The substantial coverage requirement. This has been a major source of difficulty in the examination of RTAs by GATT and now WTO. Essentially, there are two views on how to interpret “substantially all trade”. The quantitative view proposes a statistical threshold on the proportion of trade covered (such as 95 per cent of all HS[11] tariff lines at the 6 digit level, or 90 per cent of all existing trade between the partners). Objections to this procedure include the fact that a ‘one-size-fits-all’ approach may not have the flexibility to take into account case-by-case circumstances, that a volume of trade measure may be biased by the existence of high trade barriers in the base period, and that it does not allow for the possible expansion of trade over time as a result of the RTA. The alternative qualitative view argues that the provision should be interpreted as meaning that no sector (or at least no major sector) should be left out of intra-RTA trade liberalization. But this approach may simply push the controversy back to the definition of a sector. In practice, the debate revolves around the exclusion of agriculture, or agricultural products, from the regional integration process. We return to this point below.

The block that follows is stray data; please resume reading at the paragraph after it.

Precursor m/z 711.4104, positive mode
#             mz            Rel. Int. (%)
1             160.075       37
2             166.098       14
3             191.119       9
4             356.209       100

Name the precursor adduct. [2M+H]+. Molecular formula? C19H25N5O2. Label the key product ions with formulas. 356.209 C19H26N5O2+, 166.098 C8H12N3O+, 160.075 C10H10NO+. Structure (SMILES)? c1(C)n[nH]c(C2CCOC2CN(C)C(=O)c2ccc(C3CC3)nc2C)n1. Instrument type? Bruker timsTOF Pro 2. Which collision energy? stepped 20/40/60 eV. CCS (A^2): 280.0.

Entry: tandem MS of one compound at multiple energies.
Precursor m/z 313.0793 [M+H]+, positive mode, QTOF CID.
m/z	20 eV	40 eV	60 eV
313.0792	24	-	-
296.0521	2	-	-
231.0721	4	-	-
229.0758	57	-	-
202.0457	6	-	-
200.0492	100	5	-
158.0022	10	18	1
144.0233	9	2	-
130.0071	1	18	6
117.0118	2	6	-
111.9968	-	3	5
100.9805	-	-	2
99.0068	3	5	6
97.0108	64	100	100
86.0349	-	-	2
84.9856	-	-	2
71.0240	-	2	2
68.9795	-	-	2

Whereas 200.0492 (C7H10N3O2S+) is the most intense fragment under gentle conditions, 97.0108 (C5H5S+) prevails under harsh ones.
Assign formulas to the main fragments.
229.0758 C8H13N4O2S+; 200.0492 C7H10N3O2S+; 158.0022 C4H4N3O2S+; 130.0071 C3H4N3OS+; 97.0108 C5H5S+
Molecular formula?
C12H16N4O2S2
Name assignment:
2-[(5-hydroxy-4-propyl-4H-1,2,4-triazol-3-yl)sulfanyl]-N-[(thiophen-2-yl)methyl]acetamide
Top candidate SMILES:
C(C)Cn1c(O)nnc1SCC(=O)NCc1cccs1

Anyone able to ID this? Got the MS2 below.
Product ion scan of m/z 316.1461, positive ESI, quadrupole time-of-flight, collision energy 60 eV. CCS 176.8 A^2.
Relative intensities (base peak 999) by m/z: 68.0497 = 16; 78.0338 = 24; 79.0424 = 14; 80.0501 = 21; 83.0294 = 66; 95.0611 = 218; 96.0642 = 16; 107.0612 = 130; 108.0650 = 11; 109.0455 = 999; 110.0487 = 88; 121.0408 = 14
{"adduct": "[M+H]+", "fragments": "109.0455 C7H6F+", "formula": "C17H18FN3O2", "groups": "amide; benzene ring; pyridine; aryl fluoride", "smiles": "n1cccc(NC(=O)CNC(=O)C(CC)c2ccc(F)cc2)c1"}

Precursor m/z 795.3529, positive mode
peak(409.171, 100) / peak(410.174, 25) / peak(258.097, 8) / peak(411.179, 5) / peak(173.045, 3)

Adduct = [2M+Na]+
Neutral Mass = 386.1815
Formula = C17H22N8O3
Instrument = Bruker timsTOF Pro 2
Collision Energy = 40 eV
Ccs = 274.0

The recent EU-South Africa Trade, Development and Co-operation Agreement sets out an explicit understanding of the WTO requirements. The Agreement has interpreted ‘substantially all’ as meaning an average of 90 per cent of the items currently traded between the two partners. All three italicized items could be challenged (Stevens, 2002). The averaging procedure is used to permit an asymmetrical agreement under which the requirements on South Africa are less onerous than those on the EU. Hence, while 94 per cent of the goods imported into the EU will be covered by the FTA, only 86 per cent of those imported into South Africa will be so covered (Stevens, 2002). Stevens wonders about situations where the imbalance would be even greater, raising the question whether the lower figure fulfils the ‘substantially all trade’ criterion.